Santa Cruz Good Times

Oct 06th
Text size
  • Increase font size
  • Default font size
  • Decrease font size

The Lesson of WikiLeaks

tom_honig_sThere’s a big lesson stemming from Wikileaks—and it’s not really a political one. Actually, there’s a lesson for us all.

Some are outraged over the documents that have now become public; others are overjoyed that “the truth” has come out.

But the overriding lesson goes far beyond that. We are now living in a Wikileaks world.

It’s hard to gauge what damage, if any, will be done by the Wikileaks revelations. Has the release of classified information been damaging—or is it just embarrassing?

The most serious aspect of the entire caper is that some innocent-seeming people who in reality weren’t so innocent could be endangered. Secrecy is the name of the game when it comes to international relations and warfare. Let’s face it, however, nothing really can be secret in this over-wired world, and now even governments need to realize it.

There’s an old saying about one’s own conduct: if you don’t want your mother to find out, don’t do it in the first place. Oh, my, but politicians have found that out over the years. Remember that Southern California “family values” legislator who was bragging about his extramarital exploits over an open microphone? Oops.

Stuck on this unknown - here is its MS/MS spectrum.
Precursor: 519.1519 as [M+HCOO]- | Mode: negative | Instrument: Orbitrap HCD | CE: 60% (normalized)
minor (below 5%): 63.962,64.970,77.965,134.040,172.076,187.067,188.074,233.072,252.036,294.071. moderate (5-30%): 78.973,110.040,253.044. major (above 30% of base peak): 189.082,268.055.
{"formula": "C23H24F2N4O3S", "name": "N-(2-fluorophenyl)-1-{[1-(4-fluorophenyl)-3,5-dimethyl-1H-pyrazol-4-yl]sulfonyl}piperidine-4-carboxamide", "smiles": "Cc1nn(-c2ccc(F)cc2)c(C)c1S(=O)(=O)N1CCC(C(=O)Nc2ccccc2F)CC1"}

The people who seem to be enjoying the Wikileaks episode are largely the “blame America first” crowd. Wikileaks founder Julian Assange has a definite purpose in releasing information—and that’s to hurt or embarrass America. Many of us who actually still believe in the American experiment feel differently—that much of the information would have been better not revealed. It’s a dangerous world and in order to defend the American people, our government needs to work in that deep netherworld of secrecy.

Alas, secrecy just may not be possible anymore. There are too many people with security clearances working on too many fronts. Leaks are inevitable; so is an outfit like Wikileaks. If it weren’t Assange revealing secrets it would probably be someone else.

So what’s the lesson?

Nothing is secret anymore.

There’s a double standard in America that I’ve noticed for years. There’s a kind of practiced yet naïve cynicism that’s existed about our elected officials. You see it all the time in letters to the editor and even some political commentary. It’s a kind of sneering, “all those bastards are on the take,” attitude, viewing entire groups of officials as crooks – even if there’s no evidence.

Yet some of those same practiced cynics are the same ones who themselves are happy to work for cash to avoid paying taxes, or who fuzz over some information on real-estate disclosures. That sort of thing.

We probably all cut corners in one way or another. We probably all do or say something that we’d regret if it were released on YouTube. Or in a Wikileaks document.

Essentially, nothing is secret anymore. Or at least it may not be.

And there’s a huge lesson for business. In a smart commentary on a business website called “Learn That,” writer Jeremy Reis ponders the impact on a company if its internal memos were to be released.

These damn internal memos used to drive me crazy when I worked in a newsroom. By the time e-mail came along, people who actually used to talk to each other and work out their differences chose instead to insult each other via e-mail. At all businesses, there are way too many written messages—and way too few actual conversations.